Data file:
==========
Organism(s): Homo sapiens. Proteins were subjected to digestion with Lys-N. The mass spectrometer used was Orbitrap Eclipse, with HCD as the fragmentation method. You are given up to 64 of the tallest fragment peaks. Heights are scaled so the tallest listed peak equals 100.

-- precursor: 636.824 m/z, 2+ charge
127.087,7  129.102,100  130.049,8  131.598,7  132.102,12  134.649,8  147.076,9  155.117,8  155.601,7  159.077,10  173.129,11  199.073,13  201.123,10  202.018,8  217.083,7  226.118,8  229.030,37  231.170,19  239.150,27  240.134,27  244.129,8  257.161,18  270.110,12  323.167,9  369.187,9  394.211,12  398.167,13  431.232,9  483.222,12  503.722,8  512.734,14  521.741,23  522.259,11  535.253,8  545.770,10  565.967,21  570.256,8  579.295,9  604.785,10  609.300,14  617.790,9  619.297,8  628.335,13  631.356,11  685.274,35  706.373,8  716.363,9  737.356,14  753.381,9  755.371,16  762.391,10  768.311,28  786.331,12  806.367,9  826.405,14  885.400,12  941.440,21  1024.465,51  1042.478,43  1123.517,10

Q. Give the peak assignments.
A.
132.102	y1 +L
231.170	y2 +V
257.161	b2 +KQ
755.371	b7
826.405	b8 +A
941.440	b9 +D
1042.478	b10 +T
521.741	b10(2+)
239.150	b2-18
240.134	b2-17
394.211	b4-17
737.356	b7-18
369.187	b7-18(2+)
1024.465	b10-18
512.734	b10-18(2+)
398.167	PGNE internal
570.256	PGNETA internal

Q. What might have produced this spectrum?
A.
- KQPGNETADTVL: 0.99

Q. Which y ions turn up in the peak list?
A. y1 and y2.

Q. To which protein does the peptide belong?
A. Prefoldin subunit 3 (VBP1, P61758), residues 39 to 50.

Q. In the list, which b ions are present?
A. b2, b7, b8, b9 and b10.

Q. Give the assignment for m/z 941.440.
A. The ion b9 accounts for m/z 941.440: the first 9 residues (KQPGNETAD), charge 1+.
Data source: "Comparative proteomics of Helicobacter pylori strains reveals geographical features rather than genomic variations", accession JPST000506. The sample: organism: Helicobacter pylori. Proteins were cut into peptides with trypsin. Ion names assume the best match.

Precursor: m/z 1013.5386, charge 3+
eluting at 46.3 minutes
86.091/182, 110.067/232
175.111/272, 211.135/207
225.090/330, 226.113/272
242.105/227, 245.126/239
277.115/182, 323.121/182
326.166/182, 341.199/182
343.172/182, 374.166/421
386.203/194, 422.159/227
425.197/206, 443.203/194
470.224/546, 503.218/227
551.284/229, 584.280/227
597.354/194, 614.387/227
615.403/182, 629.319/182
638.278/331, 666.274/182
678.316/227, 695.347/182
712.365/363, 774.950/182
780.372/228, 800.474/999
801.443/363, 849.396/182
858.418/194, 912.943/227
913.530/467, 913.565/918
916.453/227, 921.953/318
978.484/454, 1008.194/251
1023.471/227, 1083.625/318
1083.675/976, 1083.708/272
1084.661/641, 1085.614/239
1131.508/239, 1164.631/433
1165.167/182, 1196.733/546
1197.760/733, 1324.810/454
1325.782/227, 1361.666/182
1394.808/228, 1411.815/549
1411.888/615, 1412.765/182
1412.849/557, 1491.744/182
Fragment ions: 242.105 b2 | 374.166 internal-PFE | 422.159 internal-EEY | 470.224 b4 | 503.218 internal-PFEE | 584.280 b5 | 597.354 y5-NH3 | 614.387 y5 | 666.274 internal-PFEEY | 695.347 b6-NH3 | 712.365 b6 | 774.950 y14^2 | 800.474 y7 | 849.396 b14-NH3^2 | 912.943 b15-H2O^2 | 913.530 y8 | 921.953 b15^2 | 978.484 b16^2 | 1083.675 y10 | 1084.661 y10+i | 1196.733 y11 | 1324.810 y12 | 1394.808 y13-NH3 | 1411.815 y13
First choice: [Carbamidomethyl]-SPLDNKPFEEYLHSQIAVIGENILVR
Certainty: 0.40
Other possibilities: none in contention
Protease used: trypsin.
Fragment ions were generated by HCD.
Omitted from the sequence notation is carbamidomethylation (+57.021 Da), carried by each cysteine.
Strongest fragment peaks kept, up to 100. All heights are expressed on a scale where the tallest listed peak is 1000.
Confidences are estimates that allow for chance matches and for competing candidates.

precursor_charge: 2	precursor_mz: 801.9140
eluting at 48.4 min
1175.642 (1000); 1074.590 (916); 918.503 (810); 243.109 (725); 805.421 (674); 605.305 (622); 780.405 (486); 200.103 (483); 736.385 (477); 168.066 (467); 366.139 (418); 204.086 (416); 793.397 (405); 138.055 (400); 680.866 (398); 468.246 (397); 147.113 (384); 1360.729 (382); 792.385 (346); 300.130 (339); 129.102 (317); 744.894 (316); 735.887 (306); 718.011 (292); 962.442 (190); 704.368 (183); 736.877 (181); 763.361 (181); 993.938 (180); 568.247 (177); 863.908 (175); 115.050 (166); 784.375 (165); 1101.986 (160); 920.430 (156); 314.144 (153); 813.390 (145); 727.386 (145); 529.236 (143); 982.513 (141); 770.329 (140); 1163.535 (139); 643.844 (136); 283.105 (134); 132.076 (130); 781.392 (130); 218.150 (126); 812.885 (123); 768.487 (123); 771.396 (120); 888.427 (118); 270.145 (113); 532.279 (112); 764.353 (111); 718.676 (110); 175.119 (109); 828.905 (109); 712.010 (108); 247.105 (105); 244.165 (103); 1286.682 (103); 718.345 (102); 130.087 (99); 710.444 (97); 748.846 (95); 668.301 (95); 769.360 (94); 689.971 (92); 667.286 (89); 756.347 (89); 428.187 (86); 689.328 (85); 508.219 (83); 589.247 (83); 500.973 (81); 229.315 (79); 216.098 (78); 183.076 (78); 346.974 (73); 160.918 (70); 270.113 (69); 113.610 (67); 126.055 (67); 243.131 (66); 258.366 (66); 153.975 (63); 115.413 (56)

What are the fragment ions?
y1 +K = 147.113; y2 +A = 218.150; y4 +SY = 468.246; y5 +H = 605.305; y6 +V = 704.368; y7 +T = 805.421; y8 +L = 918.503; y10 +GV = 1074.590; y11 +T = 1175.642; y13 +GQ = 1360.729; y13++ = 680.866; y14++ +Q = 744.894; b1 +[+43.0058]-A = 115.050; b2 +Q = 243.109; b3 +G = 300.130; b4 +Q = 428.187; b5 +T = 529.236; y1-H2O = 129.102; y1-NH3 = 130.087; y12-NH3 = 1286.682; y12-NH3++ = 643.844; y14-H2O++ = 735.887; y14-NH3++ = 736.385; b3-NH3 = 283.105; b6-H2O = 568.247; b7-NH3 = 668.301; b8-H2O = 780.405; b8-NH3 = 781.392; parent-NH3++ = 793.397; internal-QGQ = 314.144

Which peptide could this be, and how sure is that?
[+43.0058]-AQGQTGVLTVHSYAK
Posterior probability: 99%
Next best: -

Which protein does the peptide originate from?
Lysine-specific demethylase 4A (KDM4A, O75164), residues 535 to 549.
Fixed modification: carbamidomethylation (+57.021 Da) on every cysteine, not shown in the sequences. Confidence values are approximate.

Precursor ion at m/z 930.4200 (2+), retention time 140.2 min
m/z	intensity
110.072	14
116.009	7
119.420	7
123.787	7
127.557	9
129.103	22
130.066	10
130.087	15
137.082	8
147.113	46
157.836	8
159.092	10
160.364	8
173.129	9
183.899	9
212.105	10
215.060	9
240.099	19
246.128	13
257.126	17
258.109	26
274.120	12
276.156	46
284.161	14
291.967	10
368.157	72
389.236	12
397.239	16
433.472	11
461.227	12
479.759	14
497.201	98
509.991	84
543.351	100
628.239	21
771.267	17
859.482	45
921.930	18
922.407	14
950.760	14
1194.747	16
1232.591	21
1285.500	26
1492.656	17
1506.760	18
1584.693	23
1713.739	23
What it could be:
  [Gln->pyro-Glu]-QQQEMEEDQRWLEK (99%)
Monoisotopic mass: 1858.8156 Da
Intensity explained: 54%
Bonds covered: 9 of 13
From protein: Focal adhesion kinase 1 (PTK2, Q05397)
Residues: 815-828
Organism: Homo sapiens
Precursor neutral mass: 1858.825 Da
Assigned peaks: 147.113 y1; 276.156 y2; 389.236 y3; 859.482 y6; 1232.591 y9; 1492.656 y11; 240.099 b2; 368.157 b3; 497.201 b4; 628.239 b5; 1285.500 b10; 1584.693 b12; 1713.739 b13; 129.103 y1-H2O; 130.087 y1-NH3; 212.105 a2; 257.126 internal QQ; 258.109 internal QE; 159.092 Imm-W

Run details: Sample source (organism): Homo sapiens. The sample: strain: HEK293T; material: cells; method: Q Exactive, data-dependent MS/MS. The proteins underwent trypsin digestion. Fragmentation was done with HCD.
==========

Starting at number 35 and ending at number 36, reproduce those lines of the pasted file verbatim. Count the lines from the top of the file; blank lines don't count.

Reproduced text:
Precursor: m/z 1013.5386, charge 3+
eluting at 46.3 minutes